Agenda Review Session Previews Dec. 12 ITID Meeting

The Indian Trail Board of Supervisors conducted an agenda review meeting Monday in preparation for the board’s regular monthly meeting Wednesday, Dec. 12.

District Administrator Tanya Quickel, who usually meets individually with board members to comply with Florida’s Sunshine Law, called the board together for a group meeting because she was scheduled to be out of town for the rest of the week attending a conference.

There were no questions asked by board members in order to comply with the Sunshine Law. However, Quickel said that if the board wants to continue to have agenda review meetings, she could advertise them so that supervisors could provide input in the future.

“This is just a factual distribution package,” Quickel said. “I’m going to go through each item briefly and tell you about it. If you need to go over it in detail, I will be happy to do that.”

The first item on Dec. 12, requiring a public hearing with a separate agenda, is to receive public comment and consider a resolution implementing a uniform method of collecting the district assessments.

Leading the regular meeting will be the swearing-in of newly elected Supervisor Gary Dunkley and re-elected Supervisor Michelle Damone, followed by the election of officers, appointments to outside organizations, and a resolution of appreciation to be presented to outgoing Supervisor Carlos Enriquez.
Under disbursements is consideration of a request by Supervisor Jennifer Hager for additional clay for the main ring at Nicole Hornstein Equestrian Park at a cost of about $13,440 for eight loads, and a request for $16,884 to rebuild one of the pumps at Pump Station 2, which is a budgeted item, Quickel said, explaining that the second pump will also be rebuilt after the first one is done.

The board will also consider the purchase of a new grader. “One of our graders is down,” Quickel said. “The repair estimate is over $30,000. The budget includes replacement of one grader this year.”

In 2005, ITID purchased six graders. Quickel’s goal is to stagger the replacement of those graders to avoid having to buy them all at once. “Replacement of equipment is one of the biggest items that you have to consider,” she said, explaining that the budget includes $200,000 to replace a grader this year.

The most the district would be offered for the grader in operable condition would be $50,000 to $60,000, she said. Caterpillar, the brand the district uses currently, would be willing to offer a $20,000 trade-in for the inoperable grader, she said. John Deere offered a $27,000 trade-in. John Deere wants $186,667 for a new grader, about $2,000 more than Caterpillar at $184,855.

Quickel said ITID’s staff had tested both new brands and preferred the John Deere because the new Caterpillar comes with a “joystick” steering system instead of a steering wheel, which they found harder to use for day-to-day road maintenance.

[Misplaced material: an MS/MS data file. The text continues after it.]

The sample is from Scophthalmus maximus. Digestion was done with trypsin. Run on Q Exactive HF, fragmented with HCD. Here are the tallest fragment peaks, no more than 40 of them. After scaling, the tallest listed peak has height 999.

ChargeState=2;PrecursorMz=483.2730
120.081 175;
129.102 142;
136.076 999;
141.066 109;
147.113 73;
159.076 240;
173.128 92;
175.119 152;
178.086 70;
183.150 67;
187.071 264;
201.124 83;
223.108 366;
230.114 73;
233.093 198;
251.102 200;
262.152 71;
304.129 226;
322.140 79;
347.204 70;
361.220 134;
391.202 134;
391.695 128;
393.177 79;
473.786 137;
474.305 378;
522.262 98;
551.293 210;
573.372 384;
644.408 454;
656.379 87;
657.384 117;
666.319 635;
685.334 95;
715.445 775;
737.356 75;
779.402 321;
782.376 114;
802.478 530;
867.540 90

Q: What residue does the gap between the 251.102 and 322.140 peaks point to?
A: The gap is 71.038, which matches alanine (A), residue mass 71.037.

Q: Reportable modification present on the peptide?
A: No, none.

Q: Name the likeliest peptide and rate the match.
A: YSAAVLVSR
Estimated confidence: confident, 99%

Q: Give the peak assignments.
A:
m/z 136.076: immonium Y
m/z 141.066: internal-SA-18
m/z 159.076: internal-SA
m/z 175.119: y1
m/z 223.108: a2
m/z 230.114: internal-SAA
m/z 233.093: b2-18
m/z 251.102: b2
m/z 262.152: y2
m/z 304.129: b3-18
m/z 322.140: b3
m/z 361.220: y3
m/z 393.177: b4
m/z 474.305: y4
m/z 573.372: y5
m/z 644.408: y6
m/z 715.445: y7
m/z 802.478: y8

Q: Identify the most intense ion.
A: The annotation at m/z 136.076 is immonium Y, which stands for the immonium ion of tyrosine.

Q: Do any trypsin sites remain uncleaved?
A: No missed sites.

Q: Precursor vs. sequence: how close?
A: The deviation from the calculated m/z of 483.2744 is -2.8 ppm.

Volvo has also quoted $215,592 for a grader, but cannot be compared directly with the other brands because of differences in the equipment features, she said.

Quickel said all the district’s graders are exceeding their scheduled hours of use. She said the focus of the decision next week will be whether to move forward with the purchase of a new grader or repair the old one, emphasizing that there are five other 8-year-old graders with similar hours on them that will need to be considered for replacement over the next several years.

Also on the agenda is a request to purchase two new F-250 Ford trucks. One of the trucks to consider for replacement needs a $5,300 repair.

Additionally, a proposal for a revised water utility policy will be presented, which had been requested by supervisors at the last board meeting to cover only quarter-mile increments. There had also been discussion whether to change the criterion for approval from a simple majority to a super majority.

The board will also consider a special permit for the 40-acre Vila & Sons property at 87th Court North for agricultural drainage. Quickel said her staff is awaiting a soil sample report that had been required by the board at their last meeting as a condition for approval, which should be ready in time for next week’s meeting.

The board will also consider bids for an electronic fuel dispensing system to improve fuel monitoring and consumption, which will include two fuel pumps and four tanks with electronic keypad entry and other monitoring equipment. Delta Petroleum and Industrial is the low bidder at $26,000.

Quickel also informed the board that Director of Operations Anthony Las Casas has resigned and will leave by the end of the year.